Philippines: an introductory guide
Great Barrier Reef, Australia
Rated as one of the seven wonders of the natural world, this World Heritage Site stretches for 2,300 kilometres (1,430 miles) along the Queensland coast – from Bundaberg to the Torres Strait. In addition to being the world’s largest coral reef ecosystem, it is also the planet’s largest protected marine area, supporting 400 types of coral, 1,500 species of fish and 4,000 types of mollusc, writes Mark Chipperfiled. Telegraph Travel’s Australia expert.
The Great Barrier Reef: Trip of a Lifetime
Mendenhall Glacier cave, Alaska
These caves have icy walls in varying depths of blue, that shimmer as meltwater seeps over them. There are several caves within the glacier, some that can be reached on a trek, others that are much harder to get to.
Alaska cruise guide
Antelope Canyon, Arizona
The mouth of the upper Antelope Canyon is one of the most popular and accessible slot canyons in the south-western United States, writes Telegraph Travel’s Jolyon Attwooll, who visited the area where Danny Boyle’s 127 Hours film was shot.
This crater lake at the centre of Mount Zao in Honshu, the largest and most populous island of Japan, is surrounded by three mountain ranges – the Kattadake, Kumanodake and Goshikidake.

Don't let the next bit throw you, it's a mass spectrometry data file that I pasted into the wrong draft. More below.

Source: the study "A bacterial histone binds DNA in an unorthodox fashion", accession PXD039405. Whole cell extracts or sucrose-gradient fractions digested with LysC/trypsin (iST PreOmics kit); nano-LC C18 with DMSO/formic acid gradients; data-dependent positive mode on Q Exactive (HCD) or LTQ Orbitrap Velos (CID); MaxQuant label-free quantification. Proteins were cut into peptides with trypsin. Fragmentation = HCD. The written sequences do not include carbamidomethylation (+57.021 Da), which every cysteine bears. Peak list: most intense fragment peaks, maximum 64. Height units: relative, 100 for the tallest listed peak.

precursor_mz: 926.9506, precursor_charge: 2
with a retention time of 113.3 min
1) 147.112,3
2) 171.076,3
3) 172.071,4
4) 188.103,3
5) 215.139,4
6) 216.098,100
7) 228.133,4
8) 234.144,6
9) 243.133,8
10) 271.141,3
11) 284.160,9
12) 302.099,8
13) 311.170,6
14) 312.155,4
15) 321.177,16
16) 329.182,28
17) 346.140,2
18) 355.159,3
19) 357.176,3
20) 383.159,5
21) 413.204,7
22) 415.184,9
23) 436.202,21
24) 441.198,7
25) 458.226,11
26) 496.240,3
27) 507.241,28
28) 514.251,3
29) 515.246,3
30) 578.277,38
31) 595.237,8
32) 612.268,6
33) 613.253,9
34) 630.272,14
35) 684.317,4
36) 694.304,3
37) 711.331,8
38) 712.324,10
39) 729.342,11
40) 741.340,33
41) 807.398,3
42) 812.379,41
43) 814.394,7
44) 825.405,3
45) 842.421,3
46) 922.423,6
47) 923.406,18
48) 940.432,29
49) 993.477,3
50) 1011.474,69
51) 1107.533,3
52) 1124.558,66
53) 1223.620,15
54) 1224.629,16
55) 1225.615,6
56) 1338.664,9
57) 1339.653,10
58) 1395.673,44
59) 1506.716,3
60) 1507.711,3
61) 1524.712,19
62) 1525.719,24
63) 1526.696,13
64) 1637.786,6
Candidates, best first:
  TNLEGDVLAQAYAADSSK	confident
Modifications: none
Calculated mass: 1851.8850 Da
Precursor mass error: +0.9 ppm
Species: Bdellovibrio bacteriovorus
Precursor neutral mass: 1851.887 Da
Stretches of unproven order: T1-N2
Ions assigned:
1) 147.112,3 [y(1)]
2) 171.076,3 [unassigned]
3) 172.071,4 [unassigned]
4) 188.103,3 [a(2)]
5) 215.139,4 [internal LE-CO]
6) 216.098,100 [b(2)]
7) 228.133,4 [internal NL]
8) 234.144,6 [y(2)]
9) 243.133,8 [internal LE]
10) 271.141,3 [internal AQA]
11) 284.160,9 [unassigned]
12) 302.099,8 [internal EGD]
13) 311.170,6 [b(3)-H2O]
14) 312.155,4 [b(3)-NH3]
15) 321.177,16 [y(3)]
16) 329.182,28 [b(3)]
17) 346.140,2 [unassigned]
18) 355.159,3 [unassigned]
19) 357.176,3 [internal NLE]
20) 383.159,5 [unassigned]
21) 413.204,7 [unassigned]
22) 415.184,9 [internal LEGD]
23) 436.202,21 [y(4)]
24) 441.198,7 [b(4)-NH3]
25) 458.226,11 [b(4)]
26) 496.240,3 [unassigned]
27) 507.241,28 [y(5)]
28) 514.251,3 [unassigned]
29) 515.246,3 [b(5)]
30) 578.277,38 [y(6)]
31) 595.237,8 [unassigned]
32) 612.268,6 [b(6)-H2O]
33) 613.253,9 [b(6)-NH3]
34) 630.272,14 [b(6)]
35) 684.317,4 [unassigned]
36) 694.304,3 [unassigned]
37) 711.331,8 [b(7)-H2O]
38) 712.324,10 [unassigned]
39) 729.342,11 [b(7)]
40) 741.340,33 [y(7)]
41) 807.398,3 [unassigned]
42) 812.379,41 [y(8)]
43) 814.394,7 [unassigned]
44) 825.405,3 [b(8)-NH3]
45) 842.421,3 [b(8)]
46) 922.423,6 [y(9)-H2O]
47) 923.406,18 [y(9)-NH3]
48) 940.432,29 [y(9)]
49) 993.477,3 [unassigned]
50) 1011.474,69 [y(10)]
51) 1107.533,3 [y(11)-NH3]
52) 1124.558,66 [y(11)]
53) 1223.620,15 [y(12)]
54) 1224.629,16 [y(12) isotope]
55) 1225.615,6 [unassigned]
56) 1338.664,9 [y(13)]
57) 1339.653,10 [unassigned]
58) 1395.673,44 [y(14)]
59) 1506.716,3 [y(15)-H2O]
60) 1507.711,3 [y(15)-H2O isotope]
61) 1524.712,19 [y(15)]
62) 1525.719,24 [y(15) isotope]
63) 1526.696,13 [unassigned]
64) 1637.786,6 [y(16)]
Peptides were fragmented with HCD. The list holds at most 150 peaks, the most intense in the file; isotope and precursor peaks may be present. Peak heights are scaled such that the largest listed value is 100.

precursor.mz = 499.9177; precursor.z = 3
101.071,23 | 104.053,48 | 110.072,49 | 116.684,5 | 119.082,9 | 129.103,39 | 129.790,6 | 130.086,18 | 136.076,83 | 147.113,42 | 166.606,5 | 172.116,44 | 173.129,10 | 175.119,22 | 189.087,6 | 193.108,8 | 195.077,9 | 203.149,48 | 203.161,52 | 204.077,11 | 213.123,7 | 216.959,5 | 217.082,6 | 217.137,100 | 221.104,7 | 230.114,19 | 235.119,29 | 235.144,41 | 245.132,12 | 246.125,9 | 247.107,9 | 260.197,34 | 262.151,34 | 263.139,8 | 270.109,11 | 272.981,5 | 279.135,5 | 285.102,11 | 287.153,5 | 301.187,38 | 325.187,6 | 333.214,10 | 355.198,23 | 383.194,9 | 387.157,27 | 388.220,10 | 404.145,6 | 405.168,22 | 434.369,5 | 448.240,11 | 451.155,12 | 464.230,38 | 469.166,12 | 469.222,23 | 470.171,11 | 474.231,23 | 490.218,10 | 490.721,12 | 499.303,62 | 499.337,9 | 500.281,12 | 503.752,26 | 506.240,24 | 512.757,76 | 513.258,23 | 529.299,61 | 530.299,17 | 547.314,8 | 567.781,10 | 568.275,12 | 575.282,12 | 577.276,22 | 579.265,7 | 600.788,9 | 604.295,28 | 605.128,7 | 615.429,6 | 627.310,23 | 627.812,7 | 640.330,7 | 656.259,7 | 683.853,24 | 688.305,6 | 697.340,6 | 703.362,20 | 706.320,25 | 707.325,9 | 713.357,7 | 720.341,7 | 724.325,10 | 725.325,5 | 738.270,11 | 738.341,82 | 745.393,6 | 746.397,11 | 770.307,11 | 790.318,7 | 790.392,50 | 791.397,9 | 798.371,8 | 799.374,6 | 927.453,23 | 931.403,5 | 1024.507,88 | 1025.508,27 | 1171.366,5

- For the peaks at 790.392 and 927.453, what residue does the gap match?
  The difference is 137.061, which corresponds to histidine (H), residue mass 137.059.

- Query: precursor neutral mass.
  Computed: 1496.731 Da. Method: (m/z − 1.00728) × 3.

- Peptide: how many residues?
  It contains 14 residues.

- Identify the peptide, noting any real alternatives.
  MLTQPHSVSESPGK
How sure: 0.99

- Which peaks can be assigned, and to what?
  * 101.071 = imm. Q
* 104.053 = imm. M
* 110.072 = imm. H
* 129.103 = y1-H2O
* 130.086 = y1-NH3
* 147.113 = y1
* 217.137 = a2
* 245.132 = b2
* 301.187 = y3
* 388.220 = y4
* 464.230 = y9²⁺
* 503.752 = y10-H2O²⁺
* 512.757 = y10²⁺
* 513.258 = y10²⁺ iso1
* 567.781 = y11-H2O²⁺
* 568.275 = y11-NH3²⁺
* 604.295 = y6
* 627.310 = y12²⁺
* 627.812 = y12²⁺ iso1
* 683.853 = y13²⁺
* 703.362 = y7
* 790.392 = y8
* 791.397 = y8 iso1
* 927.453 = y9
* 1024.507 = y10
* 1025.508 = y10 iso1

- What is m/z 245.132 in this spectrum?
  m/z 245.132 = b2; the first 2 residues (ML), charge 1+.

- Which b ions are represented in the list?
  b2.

Lavender fields, Provence
Bright-striped lavender fields are one of Provence’s key sights in the summer, before the harvest. The ripples of colour mark out the contours of the region’s gently undulating hills and are much photographed by eager tourists.
Provence travel guide
Fly Geyser, Nevada
This geyser is said to have been “accidentally” created as a result of well drillings which took place nearby in the mid-Sixties, which caused the build-up and eruption of dissolved minerals. Its colours come from thermophilic algae which thrive in high temperatures.
Lake Natron, Tanzania
This salt and soda lake looks like something you might expect to see on the planet Mars. A blaze of cracked magenta, the lake is deadly and calcifies any animals that have the misfortune to take a dip in its fiery shores.
Kelimutu craters in Flores, Indonesia
Local legend holds that at least one of these three lakes is inhabited by evil spirits and, when they can turn as dark as an inkwell, you can see why. Each crater lake changes colour and in the past they have been variously brown, red, turquoise and blue.
Shubazakura Hill, Japan
Set in Hitsujiyama Park overlooking the city of Chichibu, around 400,000 pink moss flowers come to bloom between April and May on this hill spanning 17,600 square metres. Nearly 1,000 cherry trees also blossom in April.
Verdon Gorge, Provence
The Gorge du Verdon, France’s answer to the Grand Canyon, plunges 1,000ft to the emerald-green river below. Just across the breathtaking void is La Palud-sur-Verdon, the rugged highland village in which we began our tour of the region known as La Provence Verte, writes Telegraph Travel’s Ray Kershaw.
Provence travel guide